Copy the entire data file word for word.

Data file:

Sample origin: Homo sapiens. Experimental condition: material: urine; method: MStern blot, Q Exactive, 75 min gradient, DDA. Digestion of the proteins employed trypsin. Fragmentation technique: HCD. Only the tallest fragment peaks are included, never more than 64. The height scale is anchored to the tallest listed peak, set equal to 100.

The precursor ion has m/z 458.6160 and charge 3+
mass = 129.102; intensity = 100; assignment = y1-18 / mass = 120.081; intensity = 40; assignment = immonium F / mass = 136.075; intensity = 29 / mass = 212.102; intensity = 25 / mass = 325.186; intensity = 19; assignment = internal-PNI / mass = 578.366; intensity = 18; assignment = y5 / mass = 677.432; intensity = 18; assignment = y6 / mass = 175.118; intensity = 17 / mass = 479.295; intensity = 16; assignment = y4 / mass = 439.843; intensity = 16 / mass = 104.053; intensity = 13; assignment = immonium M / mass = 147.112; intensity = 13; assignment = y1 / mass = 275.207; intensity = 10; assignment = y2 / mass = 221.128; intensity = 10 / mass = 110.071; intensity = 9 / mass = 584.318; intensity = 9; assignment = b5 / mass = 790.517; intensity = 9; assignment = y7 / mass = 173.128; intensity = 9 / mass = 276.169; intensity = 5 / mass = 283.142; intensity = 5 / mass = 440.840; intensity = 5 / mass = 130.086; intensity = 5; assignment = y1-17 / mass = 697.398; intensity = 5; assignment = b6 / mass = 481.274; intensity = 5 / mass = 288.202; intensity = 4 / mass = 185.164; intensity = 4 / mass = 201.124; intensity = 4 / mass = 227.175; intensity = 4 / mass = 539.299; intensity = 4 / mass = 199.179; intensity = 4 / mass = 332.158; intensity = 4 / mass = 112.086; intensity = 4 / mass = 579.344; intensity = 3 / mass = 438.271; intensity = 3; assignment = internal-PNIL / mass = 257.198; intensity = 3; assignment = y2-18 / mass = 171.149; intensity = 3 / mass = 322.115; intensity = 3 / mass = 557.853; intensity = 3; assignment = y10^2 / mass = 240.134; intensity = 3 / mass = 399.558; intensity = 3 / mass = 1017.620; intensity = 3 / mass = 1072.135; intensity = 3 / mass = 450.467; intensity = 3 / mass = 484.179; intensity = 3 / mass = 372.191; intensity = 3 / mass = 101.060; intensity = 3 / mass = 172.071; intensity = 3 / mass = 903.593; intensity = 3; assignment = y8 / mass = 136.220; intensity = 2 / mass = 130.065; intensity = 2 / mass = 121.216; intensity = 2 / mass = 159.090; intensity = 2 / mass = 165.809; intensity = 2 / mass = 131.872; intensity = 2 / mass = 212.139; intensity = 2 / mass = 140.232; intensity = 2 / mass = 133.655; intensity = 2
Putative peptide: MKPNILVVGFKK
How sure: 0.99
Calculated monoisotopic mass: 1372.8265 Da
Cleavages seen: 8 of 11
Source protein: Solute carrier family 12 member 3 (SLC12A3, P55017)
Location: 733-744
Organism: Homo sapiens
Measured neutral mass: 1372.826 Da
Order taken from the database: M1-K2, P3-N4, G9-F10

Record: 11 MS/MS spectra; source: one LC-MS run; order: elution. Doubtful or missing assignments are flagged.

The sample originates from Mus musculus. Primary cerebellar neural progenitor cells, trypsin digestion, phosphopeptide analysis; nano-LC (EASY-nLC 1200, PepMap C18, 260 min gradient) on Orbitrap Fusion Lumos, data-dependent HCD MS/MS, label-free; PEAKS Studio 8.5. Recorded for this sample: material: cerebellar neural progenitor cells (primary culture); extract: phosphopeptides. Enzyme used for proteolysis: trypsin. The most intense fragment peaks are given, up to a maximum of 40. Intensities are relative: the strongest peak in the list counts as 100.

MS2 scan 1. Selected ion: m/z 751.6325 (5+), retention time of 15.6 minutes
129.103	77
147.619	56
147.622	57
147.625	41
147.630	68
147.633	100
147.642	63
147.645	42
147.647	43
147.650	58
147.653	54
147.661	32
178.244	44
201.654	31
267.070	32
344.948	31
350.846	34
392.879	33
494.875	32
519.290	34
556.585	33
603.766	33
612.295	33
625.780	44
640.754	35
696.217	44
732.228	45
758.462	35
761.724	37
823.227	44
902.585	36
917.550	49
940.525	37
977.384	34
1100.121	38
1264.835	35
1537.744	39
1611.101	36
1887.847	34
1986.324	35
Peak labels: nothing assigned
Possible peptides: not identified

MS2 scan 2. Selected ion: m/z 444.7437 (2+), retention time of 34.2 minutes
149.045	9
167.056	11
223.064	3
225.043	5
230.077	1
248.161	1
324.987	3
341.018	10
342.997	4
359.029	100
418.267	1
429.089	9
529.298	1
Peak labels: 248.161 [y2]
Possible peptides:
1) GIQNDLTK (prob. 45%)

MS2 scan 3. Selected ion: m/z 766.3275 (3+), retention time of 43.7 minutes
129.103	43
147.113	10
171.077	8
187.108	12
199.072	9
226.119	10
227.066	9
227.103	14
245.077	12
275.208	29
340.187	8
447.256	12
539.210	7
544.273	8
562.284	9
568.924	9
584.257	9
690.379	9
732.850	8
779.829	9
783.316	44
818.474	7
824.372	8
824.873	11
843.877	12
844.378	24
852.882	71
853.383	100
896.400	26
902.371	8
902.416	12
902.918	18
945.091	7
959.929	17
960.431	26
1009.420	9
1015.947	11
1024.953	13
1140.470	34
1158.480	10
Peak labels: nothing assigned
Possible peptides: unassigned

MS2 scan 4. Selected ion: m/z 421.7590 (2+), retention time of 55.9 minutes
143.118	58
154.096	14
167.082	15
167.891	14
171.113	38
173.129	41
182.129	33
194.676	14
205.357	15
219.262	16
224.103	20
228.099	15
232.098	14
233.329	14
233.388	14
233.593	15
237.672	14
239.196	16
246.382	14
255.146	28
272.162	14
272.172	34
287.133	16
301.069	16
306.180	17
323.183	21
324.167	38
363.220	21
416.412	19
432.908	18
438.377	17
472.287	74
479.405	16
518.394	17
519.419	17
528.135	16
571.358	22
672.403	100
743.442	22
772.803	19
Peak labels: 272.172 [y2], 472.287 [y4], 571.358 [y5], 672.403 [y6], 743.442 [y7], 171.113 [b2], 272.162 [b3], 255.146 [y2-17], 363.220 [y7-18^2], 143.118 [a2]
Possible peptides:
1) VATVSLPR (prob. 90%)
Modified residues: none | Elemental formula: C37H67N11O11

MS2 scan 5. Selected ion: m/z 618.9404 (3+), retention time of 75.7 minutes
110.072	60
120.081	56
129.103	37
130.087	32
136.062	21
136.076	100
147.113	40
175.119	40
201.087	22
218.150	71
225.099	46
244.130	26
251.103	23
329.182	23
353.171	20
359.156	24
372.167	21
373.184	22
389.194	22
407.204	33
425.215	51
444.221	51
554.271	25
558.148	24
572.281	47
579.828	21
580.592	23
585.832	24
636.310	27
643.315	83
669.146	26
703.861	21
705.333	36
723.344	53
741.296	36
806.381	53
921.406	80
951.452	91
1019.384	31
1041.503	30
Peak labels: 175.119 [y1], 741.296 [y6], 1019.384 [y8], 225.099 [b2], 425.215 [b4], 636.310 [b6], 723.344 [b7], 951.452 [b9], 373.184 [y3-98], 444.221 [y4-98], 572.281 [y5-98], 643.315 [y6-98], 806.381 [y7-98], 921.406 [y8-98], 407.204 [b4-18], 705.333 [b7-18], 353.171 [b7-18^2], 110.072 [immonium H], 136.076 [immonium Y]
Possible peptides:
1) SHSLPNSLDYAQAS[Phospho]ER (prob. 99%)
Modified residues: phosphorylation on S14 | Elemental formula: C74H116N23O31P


Sample origin: Homo sapiens. Experimental condition: material: urine; method: MStern blot, Q Exactive, 75 min gradient, DDA. Digestion of the proteins employed trypsin. Fragmentation technique: HCD. Only the tallest fragment peaks are included, never more than 64. The height scale is anchored to the tallest listed peak, set equal to 100.

The precursor ion has m/z 458.6160 and charge 3+
mass = 129.102; intensity = 100; assignment = y1-18 / mass = 120.081; intensity = 40; assignment = immonium F / mass = 136.075; intensity = 29 / mass = 212.102; intensity = 25 / mass = 325.186; intensity = 19; assignment = internal-PNI / mass = 578.366; intensity = 18; assignment = y5 / mass = 677.432; intensity = 18; assignment = y6 / mass = 175.118; intensity = 17 / mass = 479.295; intensity = 16; assignment = y4 / mass = 439.843; intensity = 16 / mass = 104.053; intensity = 13; assignment = immonium M / mass = 147.112; intensity = 13; assignment = y1 / mass = 275.207; intensity = 10; assignment = y2 / mass = 221.128; intensity = 10 / mass = 110.071; intensity = 9 / mass = 584.318; intensity = 9; assignment = b5 / mass = 790.517; intensity = 9; assignment = y7 / mass = 173.128; intensity = 9 / mass = 276.169; intensity = 5 / mass = 283.142; intensity = 5 / mass = 440.840; intensity = 5 / mass = 130.086; intensity = 5; assignment = y1-17 / mass = 697.398; intensity = 5; assignment = b6 / mass = 481.274; intensity = 5 / mass = 288.202; intensity = 4 / mass = 185.164; intensity = 4 / mass = 201.124; intensity = 4 / mass = 227.175; intensity = 4 / mass = 539.299; intensity = 4 / mass = 199.179; intensity = 4 / mass = 332.158; intensity = 4 / mass = 112.086; intensity = 4 / mass = 579.344; intensity = 3 / mass = 438.271; intensity = 3; assignment = internal-PNIL / mass = 257.198; intensity = 3; assignment = y2-18 / mass = 171.149; intensity = 3 / mass = 322.115; intensity = 3 / mass = 557.853; intensity = 3; assignment = y10^2 / mass = 240.134; intensity = 3 / mass = 399.558; intensity = 3 / mass = 1017.620; intensity = 3 / mass = 1072.135; intensity = 3 / mass = 450.467; intensity = 3 / mass = 484.179; intensity = 3 / mass = 372.191; intensity = 3 / mass = 101.060; intensity = 3 / mass = 172.071; intensity = 3 / mass = 903.593; intensity = 3; assignment = y8 / mass = 136.220; intensity = 2 / mass = 130.065; intensity = 2 / mass = 121.216; intensity = 2 / mass = 159.090; intensity = 2 / mass = 165.809; intensity = 2 / mass = 131.872; intensity = 2 / mass = 212.139; intensity = 2 / mass = 140.232; intensity = 2 / mass = 133.655; intensity = 2
Putative peptide: MKPNILVVGFKK
How sure: 0.99
Calculated monoisotopic mass: 1372.8265 Da
Cleavages seen: 8 of 11
Source protein: Solute carrier family 12 member 3 (SLC12A3, P55017)
Location: 733-744
Organism: Homo sapiens
Measured neutral mass: 1372.826 Da
Order taken from the database: M1-K2, P3-N4, G9-F10

Record: 11 MS/MS spectra; source: one LC-MS run; order: elution. Doubtful or missing assignments are flagged.

The sample originates from Mus musculus. Primary cerebellar neural progenitor cells, trypsin digestion, phosphopeptide analysis; nano-LC (EASY-nLC 1200, PepMap C18, 260 min gradient) on Orbitrap Fusion Lumos, data-dependent HCD MS/MS, label-free; PEAKS Studio 8.5. Recorded for this sample: material: cerebellar neural progenitor cells (primary culture); extract: phosphopeptides. Enzyme used for proteolysis: trypsin. The most intense fragment peaks are given, up to a maximum of 40. Intensities are relative: the strongest peak in the list counts as 100.

MS2 scan 1. Selected ion: m/z 751.6325 (5+), retention time of 15.6 minutes
129.103	77
147.619	56
147.622	57
147.625	41
147.630	68
147.633	100
147.642	63
147.645	42
147.647	43
147.650	58
147.653	54
147.661	32
178.244	44
201.654	31
267.070	32
344.948	31
350.846	34
392.879	33
494.875	32
519.290	34
556.585	33
603.766	33
612.295	33
625.780	44
640.754	35
696.217	44
732.228	45
758.462	35
761.724	37
823.227	44
902.585	36
917.550	49
940.525	37
977.384	34
1100.121	38
1264.835	35
1537.744	39
1611.101	36
1887.847	34
1986.324	35
Peak labels: nothing assigned
Possible peptides: not identified

MS2 scan 2. Selected ion: m/z 444.7437 (2+), retention time of 34.2 minutes
149.045	9
167.056	11
223.064	3
225.043	5
230.077	1
248.161	1
324.987	3
341.018	10
342.997	4
359.029	100
418.267	1
429.089	9
529.298	1
Peak labels: 248.161 [y2]
Possible peptides:
1) GIQNDLTK (prob. 45%)

MS2 scan 3. Selected ion: m/z 766.3275 (3+), retention time of 43.7 minutes
129.103	43
147.113	10
171.077	8
187.108	12
199.072	9
226.119	10
227.066	9
227.103	14
245.077	12
275.208	29
340.187	8
447.256	12
539.210	7
544.273	8
562.284	9
568.924	9
584.257	9
690.379	9
732.850	8
779.829	9
783.316	44
818.474	7
824.372	8
824.873	11
843.877	12
844.378	24
852.882	71
853.383	100
896.400	26
902.371	8
902.416	12
902.918	18
945.091	7
959.929	17
960.431	26
1009.420	9
1015.947	11
1024.953	13
1140.470	34
1158.480	10
Peak labels: nothing assigned
Possible peptides: unassigned

MS2 scan 4. Selected ion: m/z 421.7590 (2+), retention time of 55.9 minutes
143.118	58
154.096	14
167.082	15
167.891	14
171.113	38
173.129	41
182.129	33
194.676	14
205.357	15
219.262	16
224.103	20
228.099	15
232.098	14
233.329	14
233.388	14
233.593	15
237.672	14
239.196	16
246.382	14
255.146	28
272.162	14
272.172	34
287.133	16
301.069	16
306.180	17
323.183	21
324.167	38
363.220	21
416.412	19
432.908	18
438.377	17
472.287	74
479.405	16
518.394	17
519.419	17
528.135	16
571.358	22
672.403	100
743.442	22
772.803	19
Peak labels: 272.172 [y2], 472.287 [y4], 571.358 [y5], 672.403 [y6], 743.442 [y7], 171.113 [b2], 272.162 [b3], 255.146 [y2-17], 363.220 [y7-18^2], 143.118 [a2]
Possible peptides:
1) VATVSLPR (prob. 90%)
Modified residues: none | Elemental formula: C37H67N11O11

MS2 scan 5. Selected ion: m/z 618.9404 (3+), retention time of 75.7 minutes
110.072	60
120.081	56
129.103	37
130.087	32
136.062	21
136.076	100
147.113	40
175.119	40
201.087	22
218.150	71
225.099	46
244.130	26
251.103	23
329.182	23
353.171	20
359.156	24
372.167	21
373.184	22
389.194	22
407.204	33
425.215	51
444.221	51
554.271	25
558.148	24
572.281	47
579.828	21
580.592	23
585.832	24
636.310	27
643.315	83
669.146	26
703.861	21
705.333	36
723.344	53
741.296	36
806.381	53
921.406	80
951.452	91
1019.384	31
1041.503	30
Peak labels: 175.119 [y1], 741.296 [y6], 1019.384 [y8], 225.099 [b2], 425.215 [b4], 636.310 [b6], 723.344 [b7], 951.452 [b9], 373.184 [y3-98], 444.221 [y4-98], 572.281 [y5-98], 643.315 [y6-98], 806.381 [y7-98], 921.406 [y8-98], 407.204 [b4-18], 705.333 [b7-18], 353.171 [b7-18^2], 110.072 [immonium H], 136.076 [immonium Y]
Possible peptides:
1) SHSLPNSLDYAQAS[Phospho]ER (prob. 99%)
Modified residues: phosphorylation on S14 | Elemental formula: C74H116N23O31P